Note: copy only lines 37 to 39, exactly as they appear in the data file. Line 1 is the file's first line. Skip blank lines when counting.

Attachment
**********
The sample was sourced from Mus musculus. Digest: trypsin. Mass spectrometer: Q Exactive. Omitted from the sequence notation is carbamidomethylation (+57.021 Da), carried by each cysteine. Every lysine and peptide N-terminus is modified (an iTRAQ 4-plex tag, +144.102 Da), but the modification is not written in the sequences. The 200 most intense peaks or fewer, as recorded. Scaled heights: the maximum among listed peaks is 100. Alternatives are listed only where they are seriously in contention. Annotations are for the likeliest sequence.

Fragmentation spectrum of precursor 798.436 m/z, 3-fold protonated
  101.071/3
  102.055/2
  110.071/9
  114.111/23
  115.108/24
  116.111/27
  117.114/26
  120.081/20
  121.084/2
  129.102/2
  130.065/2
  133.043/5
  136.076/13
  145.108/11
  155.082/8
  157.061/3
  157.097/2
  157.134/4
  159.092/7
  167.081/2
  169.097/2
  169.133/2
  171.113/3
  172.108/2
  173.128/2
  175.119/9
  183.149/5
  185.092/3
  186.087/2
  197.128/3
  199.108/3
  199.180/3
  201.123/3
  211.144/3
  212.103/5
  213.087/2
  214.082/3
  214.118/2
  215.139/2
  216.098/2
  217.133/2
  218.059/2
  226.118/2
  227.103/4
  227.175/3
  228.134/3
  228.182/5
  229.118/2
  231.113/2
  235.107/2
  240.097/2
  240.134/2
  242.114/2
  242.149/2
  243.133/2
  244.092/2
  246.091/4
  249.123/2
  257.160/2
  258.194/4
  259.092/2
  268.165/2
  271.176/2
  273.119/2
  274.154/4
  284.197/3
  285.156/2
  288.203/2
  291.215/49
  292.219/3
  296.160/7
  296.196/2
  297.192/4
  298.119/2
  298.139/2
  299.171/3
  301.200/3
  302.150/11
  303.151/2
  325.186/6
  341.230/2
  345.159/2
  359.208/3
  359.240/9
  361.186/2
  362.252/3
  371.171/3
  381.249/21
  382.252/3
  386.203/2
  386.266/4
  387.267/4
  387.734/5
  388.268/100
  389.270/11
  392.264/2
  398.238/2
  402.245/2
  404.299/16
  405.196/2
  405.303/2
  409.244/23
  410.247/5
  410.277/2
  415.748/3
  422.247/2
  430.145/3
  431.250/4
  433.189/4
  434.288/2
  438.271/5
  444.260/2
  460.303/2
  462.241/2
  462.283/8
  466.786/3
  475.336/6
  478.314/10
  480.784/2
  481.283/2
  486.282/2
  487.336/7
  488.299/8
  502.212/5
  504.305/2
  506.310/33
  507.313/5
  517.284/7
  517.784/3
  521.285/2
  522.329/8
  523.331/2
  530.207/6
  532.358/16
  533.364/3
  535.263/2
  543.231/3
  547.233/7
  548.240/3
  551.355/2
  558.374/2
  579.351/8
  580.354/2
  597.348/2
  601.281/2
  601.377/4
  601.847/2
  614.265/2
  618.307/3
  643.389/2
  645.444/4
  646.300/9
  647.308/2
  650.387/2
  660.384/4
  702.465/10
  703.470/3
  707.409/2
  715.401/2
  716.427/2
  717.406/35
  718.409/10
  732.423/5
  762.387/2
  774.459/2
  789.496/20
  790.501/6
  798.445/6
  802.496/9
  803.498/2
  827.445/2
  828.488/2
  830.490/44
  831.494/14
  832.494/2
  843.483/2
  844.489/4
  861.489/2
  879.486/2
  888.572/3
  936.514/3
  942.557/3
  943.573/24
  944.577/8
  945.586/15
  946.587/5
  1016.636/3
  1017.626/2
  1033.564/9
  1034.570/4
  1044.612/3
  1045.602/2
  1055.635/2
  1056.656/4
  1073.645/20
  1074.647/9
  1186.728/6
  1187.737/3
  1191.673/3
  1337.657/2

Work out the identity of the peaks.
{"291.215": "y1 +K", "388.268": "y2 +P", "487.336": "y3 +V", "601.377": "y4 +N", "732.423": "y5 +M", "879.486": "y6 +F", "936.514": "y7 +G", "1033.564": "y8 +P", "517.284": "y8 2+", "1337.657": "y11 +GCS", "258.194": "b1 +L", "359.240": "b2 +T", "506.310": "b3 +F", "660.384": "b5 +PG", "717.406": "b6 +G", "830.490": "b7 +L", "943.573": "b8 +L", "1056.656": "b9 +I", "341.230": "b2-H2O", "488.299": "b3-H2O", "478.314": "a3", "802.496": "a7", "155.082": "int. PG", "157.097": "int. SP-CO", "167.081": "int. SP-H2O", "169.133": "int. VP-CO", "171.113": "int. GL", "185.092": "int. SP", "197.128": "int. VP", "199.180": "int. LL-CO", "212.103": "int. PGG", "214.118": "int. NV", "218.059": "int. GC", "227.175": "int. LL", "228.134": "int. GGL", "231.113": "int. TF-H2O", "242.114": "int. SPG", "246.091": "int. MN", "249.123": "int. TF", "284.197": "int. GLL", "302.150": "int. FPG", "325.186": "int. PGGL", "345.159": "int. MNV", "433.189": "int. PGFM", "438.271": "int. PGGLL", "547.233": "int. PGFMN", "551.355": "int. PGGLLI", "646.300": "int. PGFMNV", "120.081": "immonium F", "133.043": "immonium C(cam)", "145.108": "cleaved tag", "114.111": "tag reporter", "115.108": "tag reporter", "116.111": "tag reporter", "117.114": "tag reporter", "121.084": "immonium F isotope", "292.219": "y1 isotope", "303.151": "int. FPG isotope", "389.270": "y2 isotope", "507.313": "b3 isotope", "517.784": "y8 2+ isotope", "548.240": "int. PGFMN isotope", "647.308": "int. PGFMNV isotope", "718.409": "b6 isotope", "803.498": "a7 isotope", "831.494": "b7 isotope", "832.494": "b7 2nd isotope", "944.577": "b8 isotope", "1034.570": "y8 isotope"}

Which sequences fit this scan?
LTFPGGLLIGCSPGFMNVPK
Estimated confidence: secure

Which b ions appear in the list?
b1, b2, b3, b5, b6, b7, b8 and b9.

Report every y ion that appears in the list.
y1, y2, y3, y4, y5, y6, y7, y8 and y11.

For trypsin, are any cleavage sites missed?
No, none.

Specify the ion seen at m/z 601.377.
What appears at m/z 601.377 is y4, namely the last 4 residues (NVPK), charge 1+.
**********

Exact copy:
  212.103/5
  213.087/2
  214.082/3